I walk too much on the outer sides of my feet. Podologist Vroenhoeven could tell from some extra developed muscles in my feet that compensate for this, and he made a print of my feet that confirmed it. He thinks that in time I might start feeling that higher in my body: in my hips, my back or even my arms.
The barefoot running might worsen it according to him, as I will use a new technique that requires more muscle strength in general. I might get problems in my forefoot or my achilles heel due to that. In general, he thinks that it doesn’t matter whether I walk barefoot or with shoes when it comes to this leaning on the outer sides of my feet. The only thing that might help if I would ever get trouble, is special insoles for my shoes. Another thing he guesses might happen in the year is that my feet become wider.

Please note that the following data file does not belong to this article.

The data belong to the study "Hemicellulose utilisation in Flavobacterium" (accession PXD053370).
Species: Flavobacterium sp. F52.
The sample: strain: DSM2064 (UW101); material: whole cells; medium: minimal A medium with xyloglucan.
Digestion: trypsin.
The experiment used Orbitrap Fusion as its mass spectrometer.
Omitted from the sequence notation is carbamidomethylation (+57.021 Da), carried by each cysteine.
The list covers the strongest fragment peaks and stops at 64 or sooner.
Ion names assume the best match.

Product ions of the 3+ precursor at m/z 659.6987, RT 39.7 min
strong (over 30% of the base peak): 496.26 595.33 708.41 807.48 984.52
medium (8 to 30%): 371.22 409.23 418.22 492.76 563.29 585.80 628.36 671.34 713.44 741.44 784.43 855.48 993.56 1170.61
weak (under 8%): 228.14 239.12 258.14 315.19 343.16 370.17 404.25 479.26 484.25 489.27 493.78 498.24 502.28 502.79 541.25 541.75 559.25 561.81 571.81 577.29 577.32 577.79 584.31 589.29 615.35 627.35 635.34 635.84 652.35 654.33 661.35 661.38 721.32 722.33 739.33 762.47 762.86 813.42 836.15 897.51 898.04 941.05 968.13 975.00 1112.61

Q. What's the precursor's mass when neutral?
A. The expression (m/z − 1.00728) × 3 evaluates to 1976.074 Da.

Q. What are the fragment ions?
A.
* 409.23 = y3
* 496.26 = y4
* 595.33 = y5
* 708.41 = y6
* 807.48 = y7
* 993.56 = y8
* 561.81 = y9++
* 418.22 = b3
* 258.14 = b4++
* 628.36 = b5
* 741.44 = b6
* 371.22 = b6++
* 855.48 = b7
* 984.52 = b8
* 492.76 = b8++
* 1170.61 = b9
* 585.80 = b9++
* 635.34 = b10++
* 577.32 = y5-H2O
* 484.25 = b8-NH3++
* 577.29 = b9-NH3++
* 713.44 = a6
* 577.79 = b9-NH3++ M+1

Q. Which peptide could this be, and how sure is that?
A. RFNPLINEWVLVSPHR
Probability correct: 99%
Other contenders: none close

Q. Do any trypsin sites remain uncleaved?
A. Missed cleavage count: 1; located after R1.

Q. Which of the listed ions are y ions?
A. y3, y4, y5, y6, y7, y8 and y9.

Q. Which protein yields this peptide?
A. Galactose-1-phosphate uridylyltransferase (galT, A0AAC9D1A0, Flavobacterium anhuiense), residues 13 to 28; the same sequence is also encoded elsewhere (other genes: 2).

And what about callous? I had the impression that from the past four months barefoot walking, I didn’t get more callous, just more cushions under my feet. Vroenhoven agrees that you dont get callous from walking on a hard surface, you get it because there’s too much weight on a small area of your feet.
Interesting fact he mentioned: the closer you get to the equator, the flatter feet are. If you go to the polar circle, you see more concave feet, because with these you lose less warmth. So let’s see what happens when temperatures drop in Amsterdam..
I’m a little disappointed he doesn’t see more developed muscles in my feet from the past months of barefoot walking. He thinks feet don’t get stronger without shoes, and I’d like to here my barefoot running coach Ruth Langemeijer on this one, because I think she has a different opinion – I’ll let you know what she says.
I’m excited to go back to mister Vroenhoven in a year and see whether anything has changed.